At “Textiles as Treasures: Cultures of Consumption in Central Asia and Beyond,” held Saturday, March 5, in UCLA’s Royce Hall, historians, ethnographers and collectors considered how the role of textiles varies across the region and over time, in permanent and temporary settlements. The UCLA Asia Institute’s Program on Central Asia organized the free, public gathering with support from the Textile Museum Associates of Southern California.  The UCLA Center for India and South Asia cosponsored. Cheri Hunter of the Textile Museum Associates of Southern California, a conference cosponsor, addresses the audience.

Some textile designs in Central Asia remained in continuous production for hundreds of years, said Jon Thompson, a retired curator of Oxford University’s Ashmolean Museum. While creating a new home-decor aesthetic in the West, the phenomenon also directed Turkmen production away from home furnishings destined for family and ceremonial use and towards international market demands.

Going back to the 16th century, Indian merchants were especially active in the textile trade, moving far into Central Asia, said Professor Claude Markovits of the Ecole des Hautes Etudes en Science Sociales in Paris. In today’s Ferghana Valley, the heart of Central Asia’s cotton, silk and textile industries, several fourth- and fifth-generation ikat weavers are reviving some of the pre-Soviet splendor of the vocation, according to a conference paper by University of Kansas curator Mary Dusenbury. A number of conference attendees sported ikat garments, including this Indonesian example and others from Central Asia.

Textiles may go through finishing processes abroad, especially in Turkey and Italy, according to Dusenbury.

To get textiles ready for market, Central Asian producers now have to closely consider opportunities in places such as Moscow, Paris, New York and San Francisco, said Lotus Stack, curator emeritus of the Minneapolis Institute of Arts.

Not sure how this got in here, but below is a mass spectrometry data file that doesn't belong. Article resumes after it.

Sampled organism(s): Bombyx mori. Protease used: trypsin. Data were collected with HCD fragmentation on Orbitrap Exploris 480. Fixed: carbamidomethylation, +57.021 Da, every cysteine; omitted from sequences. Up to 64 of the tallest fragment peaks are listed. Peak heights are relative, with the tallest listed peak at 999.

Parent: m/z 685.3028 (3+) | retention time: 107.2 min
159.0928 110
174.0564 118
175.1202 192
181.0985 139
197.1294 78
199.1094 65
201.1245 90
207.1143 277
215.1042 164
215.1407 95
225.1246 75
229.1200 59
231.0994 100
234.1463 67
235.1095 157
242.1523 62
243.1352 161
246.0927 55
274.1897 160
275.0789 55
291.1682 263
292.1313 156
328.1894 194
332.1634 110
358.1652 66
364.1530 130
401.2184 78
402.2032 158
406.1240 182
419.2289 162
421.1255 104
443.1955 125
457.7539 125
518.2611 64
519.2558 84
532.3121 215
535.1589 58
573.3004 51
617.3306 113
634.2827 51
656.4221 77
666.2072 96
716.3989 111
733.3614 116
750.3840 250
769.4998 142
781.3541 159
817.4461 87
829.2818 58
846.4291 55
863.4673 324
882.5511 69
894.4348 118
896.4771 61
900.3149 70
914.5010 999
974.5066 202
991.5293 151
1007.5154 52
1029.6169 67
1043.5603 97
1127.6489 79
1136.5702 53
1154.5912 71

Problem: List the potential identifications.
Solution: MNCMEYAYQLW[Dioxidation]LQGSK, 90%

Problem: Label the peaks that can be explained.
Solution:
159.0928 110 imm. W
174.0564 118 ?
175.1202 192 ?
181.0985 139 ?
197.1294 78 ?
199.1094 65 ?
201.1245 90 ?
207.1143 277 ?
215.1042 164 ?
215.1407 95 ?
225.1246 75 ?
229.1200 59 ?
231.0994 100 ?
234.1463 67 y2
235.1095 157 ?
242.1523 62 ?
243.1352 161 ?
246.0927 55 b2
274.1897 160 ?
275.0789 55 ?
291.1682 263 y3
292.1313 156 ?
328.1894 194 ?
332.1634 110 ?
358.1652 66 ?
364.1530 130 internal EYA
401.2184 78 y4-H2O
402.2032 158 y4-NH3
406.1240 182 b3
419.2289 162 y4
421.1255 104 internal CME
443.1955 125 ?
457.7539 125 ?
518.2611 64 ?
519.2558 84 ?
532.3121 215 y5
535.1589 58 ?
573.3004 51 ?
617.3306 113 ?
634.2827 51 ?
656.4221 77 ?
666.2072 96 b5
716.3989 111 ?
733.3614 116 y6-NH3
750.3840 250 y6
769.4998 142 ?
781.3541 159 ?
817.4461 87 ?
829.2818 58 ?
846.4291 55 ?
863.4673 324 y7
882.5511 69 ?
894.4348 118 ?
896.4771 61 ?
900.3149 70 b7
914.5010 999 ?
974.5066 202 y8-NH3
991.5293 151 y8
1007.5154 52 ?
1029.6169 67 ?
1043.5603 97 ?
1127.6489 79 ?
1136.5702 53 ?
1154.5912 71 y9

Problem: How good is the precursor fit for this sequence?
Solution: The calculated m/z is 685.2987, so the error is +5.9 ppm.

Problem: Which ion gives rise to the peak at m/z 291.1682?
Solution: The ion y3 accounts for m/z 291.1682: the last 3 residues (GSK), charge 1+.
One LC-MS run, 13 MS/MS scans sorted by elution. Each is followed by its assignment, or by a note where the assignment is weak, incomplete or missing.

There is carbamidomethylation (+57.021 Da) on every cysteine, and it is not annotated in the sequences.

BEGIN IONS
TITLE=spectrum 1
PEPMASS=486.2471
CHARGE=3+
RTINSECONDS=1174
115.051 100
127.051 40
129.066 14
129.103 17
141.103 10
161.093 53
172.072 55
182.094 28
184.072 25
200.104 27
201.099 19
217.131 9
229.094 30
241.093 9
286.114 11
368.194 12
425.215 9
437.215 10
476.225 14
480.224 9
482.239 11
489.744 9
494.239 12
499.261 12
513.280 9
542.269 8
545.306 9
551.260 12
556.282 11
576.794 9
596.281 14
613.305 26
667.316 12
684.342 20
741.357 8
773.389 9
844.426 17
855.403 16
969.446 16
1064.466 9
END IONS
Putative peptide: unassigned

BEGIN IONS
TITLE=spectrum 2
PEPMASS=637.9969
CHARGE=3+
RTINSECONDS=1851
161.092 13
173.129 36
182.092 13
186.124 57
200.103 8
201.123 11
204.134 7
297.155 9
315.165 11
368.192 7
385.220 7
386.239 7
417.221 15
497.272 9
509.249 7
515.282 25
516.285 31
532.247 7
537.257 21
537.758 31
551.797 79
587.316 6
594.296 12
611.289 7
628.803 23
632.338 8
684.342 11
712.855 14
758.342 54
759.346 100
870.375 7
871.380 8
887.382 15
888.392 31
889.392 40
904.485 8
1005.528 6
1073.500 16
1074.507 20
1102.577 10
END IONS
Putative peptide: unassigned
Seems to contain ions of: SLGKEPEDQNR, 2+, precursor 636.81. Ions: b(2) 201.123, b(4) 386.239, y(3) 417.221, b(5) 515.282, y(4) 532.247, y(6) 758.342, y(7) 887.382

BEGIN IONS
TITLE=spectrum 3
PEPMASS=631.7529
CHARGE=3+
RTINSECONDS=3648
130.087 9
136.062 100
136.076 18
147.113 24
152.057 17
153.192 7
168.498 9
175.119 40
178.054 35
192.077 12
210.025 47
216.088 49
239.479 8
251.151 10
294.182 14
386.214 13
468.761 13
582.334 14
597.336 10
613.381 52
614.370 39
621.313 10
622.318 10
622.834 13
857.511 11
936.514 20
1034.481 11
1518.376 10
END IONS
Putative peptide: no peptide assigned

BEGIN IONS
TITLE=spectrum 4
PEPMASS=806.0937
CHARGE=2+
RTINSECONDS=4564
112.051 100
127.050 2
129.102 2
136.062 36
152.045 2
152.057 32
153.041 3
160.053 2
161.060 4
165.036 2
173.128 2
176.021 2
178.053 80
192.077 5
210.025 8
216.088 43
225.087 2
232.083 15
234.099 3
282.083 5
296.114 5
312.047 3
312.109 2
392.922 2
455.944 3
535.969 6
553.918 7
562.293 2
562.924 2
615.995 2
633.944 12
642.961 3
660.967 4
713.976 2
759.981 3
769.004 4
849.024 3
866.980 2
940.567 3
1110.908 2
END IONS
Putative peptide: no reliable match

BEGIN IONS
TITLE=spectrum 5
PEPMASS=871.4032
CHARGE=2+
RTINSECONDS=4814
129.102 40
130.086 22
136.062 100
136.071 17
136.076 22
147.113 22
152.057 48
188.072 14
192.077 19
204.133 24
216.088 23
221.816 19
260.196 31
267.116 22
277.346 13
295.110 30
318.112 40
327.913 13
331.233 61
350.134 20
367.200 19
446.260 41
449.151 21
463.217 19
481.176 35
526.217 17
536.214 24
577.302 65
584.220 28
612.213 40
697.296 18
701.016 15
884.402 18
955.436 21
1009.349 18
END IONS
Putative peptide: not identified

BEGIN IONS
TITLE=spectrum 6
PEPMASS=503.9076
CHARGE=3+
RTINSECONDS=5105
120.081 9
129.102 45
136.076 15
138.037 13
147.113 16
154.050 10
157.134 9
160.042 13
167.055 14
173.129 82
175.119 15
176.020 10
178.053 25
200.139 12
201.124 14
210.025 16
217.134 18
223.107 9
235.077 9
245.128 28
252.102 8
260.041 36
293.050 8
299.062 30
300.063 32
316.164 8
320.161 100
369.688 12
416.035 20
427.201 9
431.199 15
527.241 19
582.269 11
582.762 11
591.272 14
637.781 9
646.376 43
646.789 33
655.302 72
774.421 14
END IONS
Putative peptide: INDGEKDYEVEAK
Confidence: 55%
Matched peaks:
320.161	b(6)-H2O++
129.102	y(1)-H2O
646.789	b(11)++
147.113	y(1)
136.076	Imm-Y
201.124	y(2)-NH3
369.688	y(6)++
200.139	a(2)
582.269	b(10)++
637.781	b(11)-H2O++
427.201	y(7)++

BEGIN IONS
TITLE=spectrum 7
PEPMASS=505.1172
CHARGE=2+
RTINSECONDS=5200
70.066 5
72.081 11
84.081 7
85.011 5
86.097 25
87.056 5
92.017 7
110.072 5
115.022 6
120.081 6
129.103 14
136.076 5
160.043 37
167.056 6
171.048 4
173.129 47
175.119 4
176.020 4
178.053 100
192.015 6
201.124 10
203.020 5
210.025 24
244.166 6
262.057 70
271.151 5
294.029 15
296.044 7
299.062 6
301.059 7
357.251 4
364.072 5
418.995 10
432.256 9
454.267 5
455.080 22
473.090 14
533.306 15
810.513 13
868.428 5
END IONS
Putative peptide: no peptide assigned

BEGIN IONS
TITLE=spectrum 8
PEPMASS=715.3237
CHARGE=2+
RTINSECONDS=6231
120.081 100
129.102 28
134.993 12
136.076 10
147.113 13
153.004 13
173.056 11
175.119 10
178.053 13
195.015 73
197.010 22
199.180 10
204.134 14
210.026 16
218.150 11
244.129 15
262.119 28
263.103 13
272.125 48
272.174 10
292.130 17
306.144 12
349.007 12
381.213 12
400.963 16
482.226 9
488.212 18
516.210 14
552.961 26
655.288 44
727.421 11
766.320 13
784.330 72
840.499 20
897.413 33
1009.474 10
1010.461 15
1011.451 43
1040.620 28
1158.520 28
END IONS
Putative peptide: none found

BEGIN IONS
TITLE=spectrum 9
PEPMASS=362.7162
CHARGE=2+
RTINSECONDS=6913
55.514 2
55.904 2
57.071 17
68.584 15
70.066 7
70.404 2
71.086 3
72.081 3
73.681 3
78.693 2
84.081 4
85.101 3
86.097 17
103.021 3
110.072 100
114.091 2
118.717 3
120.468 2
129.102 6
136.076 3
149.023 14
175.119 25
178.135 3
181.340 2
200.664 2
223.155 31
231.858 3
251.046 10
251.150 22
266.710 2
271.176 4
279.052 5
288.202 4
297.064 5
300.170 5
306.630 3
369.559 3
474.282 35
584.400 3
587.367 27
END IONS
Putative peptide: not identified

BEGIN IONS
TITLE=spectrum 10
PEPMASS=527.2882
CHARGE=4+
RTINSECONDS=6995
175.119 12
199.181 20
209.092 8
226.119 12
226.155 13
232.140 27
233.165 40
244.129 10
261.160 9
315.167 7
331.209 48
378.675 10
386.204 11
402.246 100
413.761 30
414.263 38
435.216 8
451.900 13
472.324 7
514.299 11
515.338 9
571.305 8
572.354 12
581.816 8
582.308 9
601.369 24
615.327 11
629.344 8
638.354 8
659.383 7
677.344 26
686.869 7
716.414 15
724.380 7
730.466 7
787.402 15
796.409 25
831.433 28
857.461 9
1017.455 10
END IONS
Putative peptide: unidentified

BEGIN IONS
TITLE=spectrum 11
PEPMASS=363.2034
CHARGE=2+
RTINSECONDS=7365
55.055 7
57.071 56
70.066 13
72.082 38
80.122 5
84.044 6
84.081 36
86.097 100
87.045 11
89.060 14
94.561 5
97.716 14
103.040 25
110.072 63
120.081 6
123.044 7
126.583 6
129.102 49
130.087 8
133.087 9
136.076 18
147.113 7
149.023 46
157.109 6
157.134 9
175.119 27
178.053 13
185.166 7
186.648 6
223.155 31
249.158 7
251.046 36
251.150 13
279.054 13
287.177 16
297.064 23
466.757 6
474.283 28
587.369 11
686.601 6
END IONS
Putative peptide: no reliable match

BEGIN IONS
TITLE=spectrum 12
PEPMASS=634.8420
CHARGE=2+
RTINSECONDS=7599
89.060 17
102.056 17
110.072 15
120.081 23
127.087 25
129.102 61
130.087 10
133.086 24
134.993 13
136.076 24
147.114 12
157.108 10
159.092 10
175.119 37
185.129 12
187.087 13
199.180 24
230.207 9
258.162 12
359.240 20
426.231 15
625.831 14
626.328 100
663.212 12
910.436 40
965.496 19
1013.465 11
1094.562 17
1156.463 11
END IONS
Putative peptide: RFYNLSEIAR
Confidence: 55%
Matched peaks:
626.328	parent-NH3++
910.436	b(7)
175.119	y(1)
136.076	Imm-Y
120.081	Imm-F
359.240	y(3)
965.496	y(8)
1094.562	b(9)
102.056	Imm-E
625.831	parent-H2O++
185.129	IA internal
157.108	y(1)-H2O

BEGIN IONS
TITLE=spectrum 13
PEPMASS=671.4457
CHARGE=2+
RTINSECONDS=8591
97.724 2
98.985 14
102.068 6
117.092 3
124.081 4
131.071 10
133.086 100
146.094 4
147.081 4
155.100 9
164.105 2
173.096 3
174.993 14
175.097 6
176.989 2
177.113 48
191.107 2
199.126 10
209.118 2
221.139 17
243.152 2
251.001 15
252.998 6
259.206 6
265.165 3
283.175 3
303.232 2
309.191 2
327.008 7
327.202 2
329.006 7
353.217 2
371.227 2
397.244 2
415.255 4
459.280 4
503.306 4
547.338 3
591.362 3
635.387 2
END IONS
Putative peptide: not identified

(Via UCLA; Asia Institute)

See Also:

Textile Museum Associates of Southern California, Inc

Activists want Russian language to have official status in Latvia

Activists want Russian language to have official status in Latvia

A campaign for a referendum on the Russian language is unfolding in Latvia, despite the government’s warnings that it will “worsen the split” in society.

The status of Russian as the second state language is dangerous for Latvia, the country’s Cultural Minister Sarmite Elerte said on Wednesday. She explained her position by “the split in the bilingual society,” which is stressful for ethnic Latvians, Russians and minorities.

Ethnic Russians make up about 30 percent of the Latvia’s population and more than 40 percent in the capital, Riga. The aim of the campaign launched on March 7 is to give the Russian language the status of a second official language. The referendum will be called if the required 10,000 signatures are collected. The campaigners have already managed to collect a thousand signatures.

The campaigners for the referendum on the Russian language followed the example of the opposition “For Fatherland and Freedom” party. Its members had collected signatures in support of switching over to Latvian at Russian-speaking schools financed by the state.

Elerte told journalists she considered ethnic Russians the national minority in the country. The minister cited the Convention for the Protection of National Minorities to support her views. Minorities are ethnic groups who have lived in Latvia for generations and regard themselves as Latvian nationals Itar-Tass quoted her as saying.

The state language is the most important problem that divides ethnic Latvians, Russians and national minorities since Latvia became independent in 1991.

(Via Russia Today)